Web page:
SMITHFIELD, Va. -- Smithfield Foods Inc. reported net income dropped by 13 percent for the second quarter of fiscal 2007 of $44.7 million, or $.40 per diluted share, vs. net income last year of $51.6 million, or $.46 per diluted share -- largely due to conditions in the pork segment.



Last year's second quarter included pretax charges totaling $16.3 million, or $.09 per diluted share, in connection with the restructuring of East Coast pork processing operations. Sales were $2.8 billion, compared with $2.9 billion a year ago.

Results in the pork segment, excluding the charge in last year's second quarter, were down from the same quarter a year ago, principally on lower fresh meat margins. Fresh pork volume was down 7 percent from last year, reflecting lower processing levels resulting from a plant rationalization, a weak fresh meat environment, as well as somewhat reduced livestock availability in the company's east coast pork processing operations.



Packaged meats volumes were up 9 percent, reflecting the impact of the acquisition of the Cook's ham business and the Armour-Eckrich branded meats businesses. The strong sales of branded packaged meats and ready-to-eat products at Cook's and Armour-Eckrich helped produce double-digit growth rates in important product categories, including ready-to-cook bacon, smoked hams, luncheon meats, smoked sausage, dry sausage, pre-cooked entrees and pre-cooked ribs. Excluding acquisitions, packaged meats volumes were down four percent.



Beef segment results increased substantially, reflecting higher margins in cattle raising, both company-owned and through the Five Rivers joint venture. Operating profits of the company's cattle feeding investment swung from a loss of $2.3 million in last year's second quarter to a profit of $4.6 million in the current quarter. Beef processing results also improved significantly.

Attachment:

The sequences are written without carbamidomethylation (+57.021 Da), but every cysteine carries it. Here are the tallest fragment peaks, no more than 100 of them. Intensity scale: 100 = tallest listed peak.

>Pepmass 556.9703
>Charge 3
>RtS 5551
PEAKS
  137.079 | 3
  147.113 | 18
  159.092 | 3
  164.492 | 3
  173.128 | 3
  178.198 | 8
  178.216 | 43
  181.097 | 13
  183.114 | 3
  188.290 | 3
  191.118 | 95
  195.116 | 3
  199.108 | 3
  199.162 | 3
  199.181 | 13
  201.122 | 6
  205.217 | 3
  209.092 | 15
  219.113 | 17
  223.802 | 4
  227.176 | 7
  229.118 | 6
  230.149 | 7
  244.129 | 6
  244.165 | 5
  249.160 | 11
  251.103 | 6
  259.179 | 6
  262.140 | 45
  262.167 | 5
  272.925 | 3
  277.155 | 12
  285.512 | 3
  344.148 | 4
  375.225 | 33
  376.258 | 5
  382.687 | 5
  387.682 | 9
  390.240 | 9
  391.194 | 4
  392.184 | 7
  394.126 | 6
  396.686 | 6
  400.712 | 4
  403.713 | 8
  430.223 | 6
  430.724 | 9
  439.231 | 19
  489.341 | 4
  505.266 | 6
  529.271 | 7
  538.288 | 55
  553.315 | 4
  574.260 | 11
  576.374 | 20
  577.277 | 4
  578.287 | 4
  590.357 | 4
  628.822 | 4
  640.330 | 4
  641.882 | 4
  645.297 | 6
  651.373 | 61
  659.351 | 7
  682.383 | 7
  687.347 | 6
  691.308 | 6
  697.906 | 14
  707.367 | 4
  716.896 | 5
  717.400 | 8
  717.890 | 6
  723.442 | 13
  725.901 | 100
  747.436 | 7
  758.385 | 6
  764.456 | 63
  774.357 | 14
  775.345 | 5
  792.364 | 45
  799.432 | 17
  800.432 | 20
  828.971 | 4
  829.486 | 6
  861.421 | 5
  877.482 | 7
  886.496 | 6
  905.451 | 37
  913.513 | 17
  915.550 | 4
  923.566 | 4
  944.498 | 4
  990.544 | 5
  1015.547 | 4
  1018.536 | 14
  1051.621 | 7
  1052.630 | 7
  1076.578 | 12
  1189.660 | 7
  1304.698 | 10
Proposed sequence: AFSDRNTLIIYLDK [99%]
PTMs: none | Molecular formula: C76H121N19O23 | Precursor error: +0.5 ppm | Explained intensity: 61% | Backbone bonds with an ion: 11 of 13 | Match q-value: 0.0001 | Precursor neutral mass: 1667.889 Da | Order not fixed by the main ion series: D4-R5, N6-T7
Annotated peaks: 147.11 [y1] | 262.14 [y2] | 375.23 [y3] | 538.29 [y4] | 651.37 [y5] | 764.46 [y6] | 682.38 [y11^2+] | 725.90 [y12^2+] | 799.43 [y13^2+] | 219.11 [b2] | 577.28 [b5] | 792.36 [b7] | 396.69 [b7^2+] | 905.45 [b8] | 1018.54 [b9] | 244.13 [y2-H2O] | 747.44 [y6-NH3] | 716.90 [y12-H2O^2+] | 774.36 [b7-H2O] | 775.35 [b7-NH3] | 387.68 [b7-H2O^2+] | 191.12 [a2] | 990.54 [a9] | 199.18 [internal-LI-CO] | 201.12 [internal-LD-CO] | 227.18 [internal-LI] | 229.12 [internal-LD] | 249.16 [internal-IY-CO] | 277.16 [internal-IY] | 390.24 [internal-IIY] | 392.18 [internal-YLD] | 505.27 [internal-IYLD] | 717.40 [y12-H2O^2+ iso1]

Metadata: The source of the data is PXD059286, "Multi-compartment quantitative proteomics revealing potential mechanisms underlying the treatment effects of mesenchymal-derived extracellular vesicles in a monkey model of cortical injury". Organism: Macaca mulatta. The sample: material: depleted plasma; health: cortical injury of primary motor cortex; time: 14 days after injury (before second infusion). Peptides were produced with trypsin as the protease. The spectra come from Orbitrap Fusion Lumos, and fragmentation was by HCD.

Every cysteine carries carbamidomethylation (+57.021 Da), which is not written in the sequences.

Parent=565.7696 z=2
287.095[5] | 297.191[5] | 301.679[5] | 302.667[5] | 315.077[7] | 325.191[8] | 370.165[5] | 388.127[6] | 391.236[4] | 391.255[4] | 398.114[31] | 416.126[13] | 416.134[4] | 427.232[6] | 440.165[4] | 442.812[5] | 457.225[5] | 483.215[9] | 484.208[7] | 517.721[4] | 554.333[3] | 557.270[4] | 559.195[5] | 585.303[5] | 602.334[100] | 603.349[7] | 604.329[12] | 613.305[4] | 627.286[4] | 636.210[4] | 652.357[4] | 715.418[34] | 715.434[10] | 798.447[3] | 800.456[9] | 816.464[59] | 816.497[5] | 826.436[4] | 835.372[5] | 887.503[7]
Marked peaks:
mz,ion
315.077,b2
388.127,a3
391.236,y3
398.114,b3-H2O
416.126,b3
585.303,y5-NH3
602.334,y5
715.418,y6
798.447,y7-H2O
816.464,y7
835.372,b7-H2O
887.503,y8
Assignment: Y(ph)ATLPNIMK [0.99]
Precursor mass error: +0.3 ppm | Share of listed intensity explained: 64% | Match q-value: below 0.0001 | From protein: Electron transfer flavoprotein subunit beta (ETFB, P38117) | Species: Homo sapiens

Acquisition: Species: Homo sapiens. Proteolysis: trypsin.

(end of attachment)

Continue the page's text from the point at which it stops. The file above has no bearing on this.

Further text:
Hog production operating profits declined significantly as a result of a seven percent lower number of head marketed and higher raising costs. The lower volumes reflect the impact of ongoing health issues in the company's east coast livestock production operations. Raising costs increased from just under $40 per hundredweight in last year's second quarter to over $41 per hundredweight this year on higher grain costs and under-absorbed overhead due to lower volumes. Live hog prices were about the same for both years at $50 per hundredweight versus $49 last year.



The company said that the circovirus issue appears to be contained. Whereas availability of vaccines has been limited in the past, they have become more accessible in recent months. Mortality losses are sharply lower at farms where vaccines have been used.



In the Other segment, operating profit rose at the company's joint venture, Butterball, LLC, the combination of the former Carolina Turkeys, LLC and the recently-acquired Butterball turkey business. The quarter includes one month of contribution of Butterball. The improved turkey results were offset by losses in the company's bioenergy operations.



"The results for the second quarter were solid in spite of generally unfavorable industry conditions, particularly in the pork segment," said C. Larry Pope, Smithfield president and chief executive officer. "Fresh pork and packaged meats margins remained weak even as we entered the Fall period, traditionally the best time of the year. In addition, difficulties in the beef industry persist.



"Substantial attention is being given to the integration of several major acquisitions we have recently completed and to structuring our packaged meats business to be very competitive going forward," Pope said. "We have shuttered underutilized operations, focused on lowering plant overhead costs and invested in new, state-of-the-art plant and equipment. I believe that we are realigning our cost structure within existing operations, as well as newly-acquired operations, that will position us very favorably in the future," he said.



"The recent rise in grain prices will increase growing costs and likely impact margins if they persist," Pope said. "Corn prices, as well as other input costs, will continue to affect live production results. However, this is an industry with very thin margins, both in red and white meat. As such, any significant cost increases will have to be passed through in selling prices relatively quickly to maintain margins.